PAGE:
Joe Kiritschenko said he cried after catching a 50-pound muskie on Lake Mille Lacs this weekend, but it wasn't because he was 4 pounds short of the state record.
Instead, Kiritschenko regretted that his grandfather was not alive to see it. He had fished for big northerns and muskies with Peter, a St. Paul sign painter, for 20 years - until he died in 2001 at the age of 86.
"He meant everything to me," said Kiritschenko, whose real father left the family. "I called him Papa. He would have loved to see a fish like this."
Kiritschenko, of Woodbury, eventually weighed the fish on a state certified scale. It was 50 pounds, 55 inches long and had a 27 1/2-inch girth. The state record muskie is 54 pounds, caught in 1957 in Lake Winnibigoshish.
Only a few muskies 50 pounds or more have been caught, weighed and documented in Minnesota in the past two decades.
Joe Kiritschenko of Woodbury held the 50-pound muskie he caught Saturday in Lake Mille Lacs. The state record muskie of 54 pounds was caught in 1957 in Lake Winnibigoshish. Associated Press
"It's a rarity," said Jerry Younk, a Minnesota Department of Natural Resources muskie researcher based in Bemidji, of Kiritschenko's fish.
Using a formula based on length, the muskie could have been 14 to 20 years old, Younk said.
Kiritschenko is like many muskie anglers in that he believes in releasing his catches so they can grow bigger, but his 50 pounder was hooked deep and couldn't be revived.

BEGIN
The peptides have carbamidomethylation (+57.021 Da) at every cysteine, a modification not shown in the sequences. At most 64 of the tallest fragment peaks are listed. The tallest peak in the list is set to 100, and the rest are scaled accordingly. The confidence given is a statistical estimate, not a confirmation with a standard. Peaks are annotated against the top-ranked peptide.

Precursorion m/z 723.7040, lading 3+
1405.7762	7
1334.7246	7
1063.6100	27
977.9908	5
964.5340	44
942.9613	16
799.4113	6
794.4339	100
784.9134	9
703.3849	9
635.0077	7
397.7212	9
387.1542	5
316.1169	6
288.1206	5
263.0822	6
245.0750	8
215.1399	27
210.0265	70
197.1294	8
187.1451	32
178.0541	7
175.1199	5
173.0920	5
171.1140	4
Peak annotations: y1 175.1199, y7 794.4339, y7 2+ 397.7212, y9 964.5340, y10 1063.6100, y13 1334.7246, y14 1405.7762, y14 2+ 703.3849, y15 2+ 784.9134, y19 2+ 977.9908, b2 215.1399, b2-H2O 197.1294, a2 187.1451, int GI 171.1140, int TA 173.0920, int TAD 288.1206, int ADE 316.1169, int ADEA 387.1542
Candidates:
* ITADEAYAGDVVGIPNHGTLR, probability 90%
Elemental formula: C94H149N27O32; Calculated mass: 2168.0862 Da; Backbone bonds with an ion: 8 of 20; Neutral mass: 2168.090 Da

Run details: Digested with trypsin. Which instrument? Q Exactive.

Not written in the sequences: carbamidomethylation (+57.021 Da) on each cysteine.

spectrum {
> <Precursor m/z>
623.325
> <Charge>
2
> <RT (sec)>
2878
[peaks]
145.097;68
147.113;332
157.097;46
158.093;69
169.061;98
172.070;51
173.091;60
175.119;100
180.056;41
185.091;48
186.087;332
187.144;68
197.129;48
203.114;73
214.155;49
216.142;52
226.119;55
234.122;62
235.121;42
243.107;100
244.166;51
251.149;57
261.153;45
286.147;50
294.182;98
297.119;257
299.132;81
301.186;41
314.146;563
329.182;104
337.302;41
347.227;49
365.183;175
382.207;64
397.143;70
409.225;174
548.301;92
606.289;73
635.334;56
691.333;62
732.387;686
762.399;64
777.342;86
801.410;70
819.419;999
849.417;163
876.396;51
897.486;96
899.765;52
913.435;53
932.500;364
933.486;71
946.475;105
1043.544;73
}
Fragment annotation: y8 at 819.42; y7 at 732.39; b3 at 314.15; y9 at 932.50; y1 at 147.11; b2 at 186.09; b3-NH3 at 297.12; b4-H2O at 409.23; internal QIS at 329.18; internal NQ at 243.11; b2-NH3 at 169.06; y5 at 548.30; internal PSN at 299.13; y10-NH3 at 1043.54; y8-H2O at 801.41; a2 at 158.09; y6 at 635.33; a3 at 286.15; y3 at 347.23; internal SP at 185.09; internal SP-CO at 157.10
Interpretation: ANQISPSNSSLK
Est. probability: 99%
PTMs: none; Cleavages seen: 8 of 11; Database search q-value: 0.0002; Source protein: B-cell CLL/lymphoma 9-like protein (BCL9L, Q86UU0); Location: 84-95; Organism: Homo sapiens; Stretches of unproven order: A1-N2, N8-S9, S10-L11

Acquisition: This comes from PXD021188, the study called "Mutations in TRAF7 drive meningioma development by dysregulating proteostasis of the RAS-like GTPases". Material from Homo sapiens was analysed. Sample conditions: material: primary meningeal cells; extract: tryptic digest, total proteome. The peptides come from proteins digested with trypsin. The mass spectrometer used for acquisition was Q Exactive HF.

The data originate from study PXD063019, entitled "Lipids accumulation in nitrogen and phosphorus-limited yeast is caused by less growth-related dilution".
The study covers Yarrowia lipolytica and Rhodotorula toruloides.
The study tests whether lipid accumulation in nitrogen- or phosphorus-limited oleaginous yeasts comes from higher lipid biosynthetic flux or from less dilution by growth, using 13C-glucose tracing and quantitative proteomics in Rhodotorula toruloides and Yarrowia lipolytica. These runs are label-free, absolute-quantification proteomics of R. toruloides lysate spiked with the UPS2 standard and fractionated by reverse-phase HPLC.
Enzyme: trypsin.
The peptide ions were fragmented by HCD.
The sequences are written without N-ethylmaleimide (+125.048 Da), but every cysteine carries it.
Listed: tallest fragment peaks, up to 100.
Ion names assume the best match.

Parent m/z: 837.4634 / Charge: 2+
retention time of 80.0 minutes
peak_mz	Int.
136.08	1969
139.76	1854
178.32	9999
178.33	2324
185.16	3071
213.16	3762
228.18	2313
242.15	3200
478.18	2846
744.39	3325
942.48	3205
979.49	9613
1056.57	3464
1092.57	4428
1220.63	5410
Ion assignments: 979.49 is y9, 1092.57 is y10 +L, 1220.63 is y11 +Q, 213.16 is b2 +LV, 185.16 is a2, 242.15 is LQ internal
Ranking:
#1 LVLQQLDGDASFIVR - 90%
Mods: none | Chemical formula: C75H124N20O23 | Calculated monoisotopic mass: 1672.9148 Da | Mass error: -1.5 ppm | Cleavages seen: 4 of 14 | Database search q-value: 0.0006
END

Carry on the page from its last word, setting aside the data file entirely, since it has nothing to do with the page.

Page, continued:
"It was belly up," Kiritschenko said. "I have mixed emotions about keeping it because I know there will be a backlash from other anglers who don't believe in keeping fish. But I didn't have a choice."
Kiritschenko was fishing alone around 11:30 a.m. Saturday on the northwest corner of Mille Lacs when the muskie hit. He was using a 15-inch, cream-colored lure called a Heli Dawg.
He said it didn't take too long to bring the muskie to the boat, then net it with one hand while holding his rod with the other. "I just scooped it up and fell backwards into the boat," he said.
Once it was in the boat, he called a fishing buddy, his mother, his sister and his wife. "I told my wife, 'I finally got him. I got him for Papa."'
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